Creator of "The Art of Paying Attention," a series of illustrated wildlife radio essays and true adventure stories heard and seen on NPR, Beth is always watching and listening. From the field or face to face, she raises the bar of attentiveness, for each of us. I introduce her today because she understands the journey of death.
Sacred JourneyLet us revisit the concept that death is NOT a medical event, but a spiritual one. It is sacred but often, only the dying person knows this! Beth told the story of painting a silk scarf to be gifted to a woman with terminal illness. "This will help," said the dying woman as the scarf was draped around her shoulders. When deeply asleep, the scarf could be removed and freshened but otherwise, "Where is my scarf!?" the woman demanded. Beth noted: "the healing scarves I make (unless otherwise requested) contain the Hebrew r'fuah shleimah (complete healing, the short form of a prayer requesting the complete healing of body and spirit), whereas a tallit-- a prayer shawl-- is for meditation that is not necessarily associated with distress. Both are made with kavanah (intention) and offer places of comfort."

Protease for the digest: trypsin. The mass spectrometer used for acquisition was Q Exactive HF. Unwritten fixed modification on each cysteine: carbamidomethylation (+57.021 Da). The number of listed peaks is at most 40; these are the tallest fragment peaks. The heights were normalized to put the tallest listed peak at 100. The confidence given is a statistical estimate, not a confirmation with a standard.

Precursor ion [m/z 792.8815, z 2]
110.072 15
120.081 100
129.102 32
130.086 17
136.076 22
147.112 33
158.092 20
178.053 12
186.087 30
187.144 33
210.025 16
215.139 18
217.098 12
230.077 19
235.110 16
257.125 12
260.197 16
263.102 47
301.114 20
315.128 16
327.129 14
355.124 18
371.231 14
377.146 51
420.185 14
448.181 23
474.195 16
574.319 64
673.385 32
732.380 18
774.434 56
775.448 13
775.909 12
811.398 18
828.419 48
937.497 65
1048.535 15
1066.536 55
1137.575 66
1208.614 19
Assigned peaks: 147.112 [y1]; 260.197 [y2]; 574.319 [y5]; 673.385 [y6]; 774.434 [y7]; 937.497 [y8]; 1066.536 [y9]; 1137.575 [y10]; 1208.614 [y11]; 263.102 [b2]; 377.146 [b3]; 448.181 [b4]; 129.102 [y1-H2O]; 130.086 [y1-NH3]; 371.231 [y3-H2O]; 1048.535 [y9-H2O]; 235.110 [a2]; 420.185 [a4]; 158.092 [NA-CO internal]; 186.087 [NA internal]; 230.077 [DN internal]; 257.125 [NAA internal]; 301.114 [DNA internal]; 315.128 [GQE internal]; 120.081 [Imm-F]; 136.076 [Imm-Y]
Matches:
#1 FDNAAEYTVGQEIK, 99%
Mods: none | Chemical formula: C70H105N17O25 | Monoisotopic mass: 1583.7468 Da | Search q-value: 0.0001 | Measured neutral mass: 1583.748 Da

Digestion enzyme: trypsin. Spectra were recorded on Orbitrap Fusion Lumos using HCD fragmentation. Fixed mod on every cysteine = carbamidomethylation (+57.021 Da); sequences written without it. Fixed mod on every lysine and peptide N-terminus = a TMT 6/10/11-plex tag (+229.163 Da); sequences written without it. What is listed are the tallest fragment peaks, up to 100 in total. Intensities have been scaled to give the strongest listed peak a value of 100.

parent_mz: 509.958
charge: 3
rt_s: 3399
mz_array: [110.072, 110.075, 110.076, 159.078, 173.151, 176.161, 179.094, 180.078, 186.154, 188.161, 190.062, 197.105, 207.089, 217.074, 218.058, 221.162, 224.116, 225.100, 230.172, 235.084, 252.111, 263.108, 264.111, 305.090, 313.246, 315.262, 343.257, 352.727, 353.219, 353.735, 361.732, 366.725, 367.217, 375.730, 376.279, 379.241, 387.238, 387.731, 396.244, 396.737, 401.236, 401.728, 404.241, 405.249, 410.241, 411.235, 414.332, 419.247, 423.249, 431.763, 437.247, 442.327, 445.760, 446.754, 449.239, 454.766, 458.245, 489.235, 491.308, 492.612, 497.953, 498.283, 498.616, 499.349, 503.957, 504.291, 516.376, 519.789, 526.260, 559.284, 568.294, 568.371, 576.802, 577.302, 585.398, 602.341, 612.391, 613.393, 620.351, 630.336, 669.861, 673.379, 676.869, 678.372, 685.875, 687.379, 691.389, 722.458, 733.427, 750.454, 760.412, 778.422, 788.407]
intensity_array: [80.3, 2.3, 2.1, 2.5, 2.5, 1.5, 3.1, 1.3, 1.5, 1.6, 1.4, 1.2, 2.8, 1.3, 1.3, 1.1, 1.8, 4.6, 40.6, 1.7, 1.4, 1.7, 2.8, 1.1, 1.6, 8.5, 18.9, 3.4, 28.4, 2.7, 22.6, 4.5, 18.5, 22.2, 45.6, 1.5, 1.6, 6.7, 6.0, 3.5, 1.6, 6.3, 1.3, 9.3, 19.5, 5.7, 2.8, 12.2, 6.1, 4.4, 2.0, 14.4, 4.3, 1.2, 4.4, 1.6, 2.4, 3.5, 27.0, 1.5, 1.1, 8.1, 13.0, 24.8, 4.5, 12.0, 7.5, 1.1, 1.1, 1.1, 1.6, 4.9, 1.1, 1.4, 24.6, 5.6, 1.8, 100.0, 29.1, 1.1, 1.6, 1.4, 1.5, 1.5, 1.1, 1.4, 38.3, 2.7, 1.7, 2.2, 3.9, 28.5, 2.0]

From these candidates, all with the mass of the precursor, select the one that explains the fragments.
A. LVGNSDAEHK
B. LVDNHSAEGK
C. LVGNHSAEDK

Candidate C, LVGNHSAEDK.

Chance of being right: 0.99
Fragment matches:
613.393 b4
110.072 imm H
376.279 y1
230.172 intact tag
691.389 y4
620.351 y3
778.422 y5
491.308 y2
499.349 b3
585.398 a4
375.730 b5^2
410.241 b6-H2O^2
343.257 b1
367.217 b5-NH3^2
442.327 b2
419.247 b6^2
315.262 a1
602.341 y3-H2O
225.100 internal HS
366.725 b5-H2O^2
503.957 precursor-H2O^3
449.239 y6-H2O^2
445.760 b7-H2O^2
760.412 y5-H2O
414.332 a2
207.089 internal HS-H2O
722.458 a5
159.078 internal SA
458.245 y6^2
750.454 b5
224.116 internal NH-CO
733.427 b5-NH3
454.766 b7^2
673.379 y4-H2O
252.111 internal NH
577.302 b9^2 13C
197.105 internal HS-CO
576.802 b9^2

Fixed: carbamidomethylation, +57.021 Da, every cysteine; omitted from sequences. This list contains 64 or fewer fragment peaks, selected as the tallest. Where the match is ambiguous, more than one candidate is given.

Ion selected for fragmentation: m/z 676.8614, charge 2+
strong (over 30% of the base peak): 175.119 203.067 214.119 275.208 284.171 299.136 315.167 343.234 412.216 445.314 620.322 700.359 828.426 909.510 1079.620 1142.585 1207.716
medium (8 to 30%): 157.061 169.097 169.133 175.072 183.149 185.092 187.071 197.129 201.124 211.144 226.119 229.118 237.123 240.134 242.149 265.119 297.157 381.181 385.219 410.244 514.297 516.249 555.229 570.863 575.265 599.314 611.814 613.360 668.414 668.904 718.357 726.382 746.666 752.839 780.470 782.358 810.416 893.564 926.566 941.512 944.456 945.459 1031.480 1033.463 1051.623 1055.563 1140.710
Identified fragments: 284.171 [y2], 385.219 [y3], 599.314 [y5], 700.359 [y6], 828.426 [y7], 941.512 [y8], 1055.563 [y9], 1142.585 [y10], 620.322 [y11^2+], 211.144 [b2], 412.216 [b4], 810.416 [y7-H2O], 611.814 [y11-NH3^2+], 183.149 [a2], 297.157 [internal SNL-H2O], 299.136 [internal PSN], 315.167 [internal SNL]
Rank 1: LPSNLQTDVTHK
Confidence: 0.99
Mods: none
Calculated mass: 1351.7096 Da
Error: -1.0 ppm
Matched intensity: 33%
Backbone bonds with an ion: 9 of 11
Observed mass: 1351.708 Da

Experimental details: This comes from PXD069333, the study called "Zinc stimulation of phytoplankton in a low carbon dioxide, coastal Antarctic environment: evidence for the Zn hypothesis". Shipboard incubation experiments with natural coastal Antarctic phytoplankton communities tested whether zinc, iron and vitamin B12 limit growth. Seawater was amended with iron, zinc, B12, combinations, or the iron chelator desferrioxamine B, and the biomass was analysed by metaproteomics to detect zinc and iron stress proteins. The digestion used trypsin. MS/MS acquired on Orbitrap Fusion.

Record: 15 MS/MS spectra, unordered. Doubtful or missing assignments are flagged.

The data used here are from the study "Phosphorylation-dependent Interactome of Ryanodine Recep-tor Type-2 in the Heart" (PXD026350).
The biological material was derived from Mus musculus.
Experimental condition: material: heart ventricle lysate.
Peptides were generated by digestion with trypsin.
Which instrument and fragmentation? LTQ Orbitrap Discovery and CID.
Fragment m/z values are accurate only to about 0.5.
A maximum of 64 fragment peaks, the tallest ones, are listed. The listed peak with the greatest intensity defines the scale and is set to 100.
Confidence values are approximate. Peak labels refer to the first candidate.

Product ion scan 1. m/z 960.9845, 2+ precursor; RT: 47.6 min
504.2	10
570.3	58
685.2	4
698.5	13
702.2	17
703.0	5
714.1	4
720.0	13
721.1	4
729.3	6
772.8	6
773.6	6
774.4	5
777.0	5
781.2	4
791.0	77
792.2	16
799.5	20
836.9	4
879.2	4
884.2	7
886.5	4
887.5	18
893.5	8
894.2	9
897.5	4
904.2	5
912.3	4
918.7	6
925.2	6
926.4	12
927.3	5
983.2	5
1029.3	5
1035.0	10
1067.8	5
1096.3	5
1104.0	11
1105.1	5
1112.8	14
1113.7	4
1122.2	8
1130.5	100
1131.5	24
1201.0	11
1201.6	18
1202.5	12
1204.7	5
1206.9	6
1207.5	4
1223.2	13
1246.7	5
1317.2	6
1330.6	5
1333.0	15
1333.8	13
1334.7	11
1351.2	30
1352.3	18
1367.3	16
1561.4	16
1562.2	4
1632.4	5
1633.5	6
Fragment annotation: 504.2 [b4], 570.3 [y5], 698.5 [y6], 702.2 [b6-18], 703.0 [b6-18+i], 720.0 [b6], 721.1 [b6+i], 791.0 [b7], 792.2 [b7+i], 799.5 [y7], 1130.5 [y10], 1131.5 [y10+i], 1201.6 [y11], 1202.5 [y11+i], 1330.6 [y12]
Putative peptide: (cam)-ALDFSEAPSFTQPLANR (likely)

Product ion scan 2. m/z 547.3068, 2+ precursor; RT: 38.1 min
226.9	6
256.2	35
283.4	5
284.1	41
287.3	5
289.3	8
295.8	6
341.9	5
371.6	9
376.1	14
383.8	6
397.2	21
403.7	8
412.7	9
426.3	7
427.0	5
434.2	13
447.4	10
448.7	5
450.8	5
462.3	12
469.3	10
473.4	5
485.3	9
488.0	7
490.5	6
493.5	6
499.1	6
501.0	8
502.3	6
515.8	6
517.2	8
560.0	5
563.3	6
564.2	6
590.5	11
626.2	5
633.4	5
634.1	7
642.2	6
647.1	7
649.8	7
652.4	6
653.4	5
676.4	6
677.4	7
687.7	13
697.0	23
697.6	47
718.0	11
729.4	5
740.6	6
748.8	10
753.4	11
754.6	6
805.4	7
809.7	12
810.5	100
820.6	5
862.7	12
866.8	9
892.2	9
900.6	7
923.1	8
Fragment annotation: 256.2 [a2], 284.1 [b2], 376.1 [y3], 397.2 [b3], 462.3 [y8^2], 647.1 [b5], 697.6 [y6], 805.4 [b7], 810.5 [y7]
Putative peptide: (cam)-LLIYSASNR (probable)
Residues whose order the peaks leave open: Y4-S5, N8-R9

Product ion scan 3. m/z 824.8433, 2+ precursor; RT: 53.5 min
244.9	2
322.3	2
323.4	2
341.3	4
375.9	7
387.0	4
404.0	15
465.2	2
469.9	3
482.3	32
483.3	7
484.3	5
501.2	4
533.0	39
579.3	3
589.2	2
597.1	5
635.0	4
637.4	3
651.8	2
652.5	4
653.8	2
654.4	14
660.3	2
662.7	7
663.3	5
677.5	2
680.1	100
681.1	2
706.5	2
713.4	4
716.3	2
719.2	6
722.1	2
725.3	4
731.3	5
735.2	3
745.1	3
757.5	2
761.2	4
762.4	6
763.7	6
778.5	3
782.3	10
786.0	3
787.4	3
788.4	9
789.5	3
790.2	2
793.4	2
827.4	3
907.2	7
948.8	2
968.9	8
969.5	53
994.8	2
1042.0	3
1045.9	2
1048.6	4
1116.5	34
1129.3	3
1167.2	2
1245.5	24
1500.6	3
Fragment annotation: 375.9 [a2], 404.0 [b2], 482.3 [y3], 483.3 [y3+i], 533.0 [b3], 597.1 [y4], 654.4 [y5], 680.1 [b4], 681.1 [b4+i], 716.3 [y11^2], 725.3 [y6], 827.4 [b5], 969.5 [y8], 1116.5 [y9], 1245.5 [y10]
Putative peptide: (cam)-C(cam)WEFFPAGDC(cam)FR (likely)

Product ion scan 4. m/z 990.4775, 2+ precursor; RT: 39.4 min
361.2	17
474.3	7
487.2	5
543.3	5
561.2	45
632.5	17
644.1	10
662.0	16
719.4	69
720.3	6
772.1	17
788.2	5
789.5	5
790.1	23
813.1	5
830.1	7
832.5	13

Beth also explained, for my benefit, the purpose of the Jewish prayer shawl, Tallit. As it is placed over the head and drawn down over the shoulders, the wearer enters a world of soul and God, absolute truth, the ultimate All. Prayer and meditation should be a journey--of seeking and enlightenment.
'Sacred Dying' is a term coined by the late Dr. Megory Anderson, and a ministry I described in my post Silent Night, Holy Night: Sacred Dying is another reason to write condolence. Whether you are a hospice volunteer, friend or family member of a dying individual, your presence at the deathbed can be uplifting if carefully considered. Vigiling is not for everyone, and Sacred Dying mentors stress that behaviors such as wailing and denial at bedside are disturbing to the journey and work of dying. I encourage readers to sign up for the 10 Tips to Vigil & Establish Sacred Presence.
Comfort objectsClearly, acknowledging the sacred journey with a special scarf such as those created by Beth Surdut is like hanging a welcome banner: My flesh and my heart may fail, but God is the strength of my heart and my portion forever. Psalm 73:26
As life, ego and cares falls away, a special object of comfort-- if given with great love-- focuses attention on a good death. Do you remember the scene in the 1981 movie, Arthur, where Dudley Moore brings gifts to his dying butler, Hobson? The seemingly ridiculous gift of a basketball became a true comfort object--an undemanding companion.
Thank you for caring!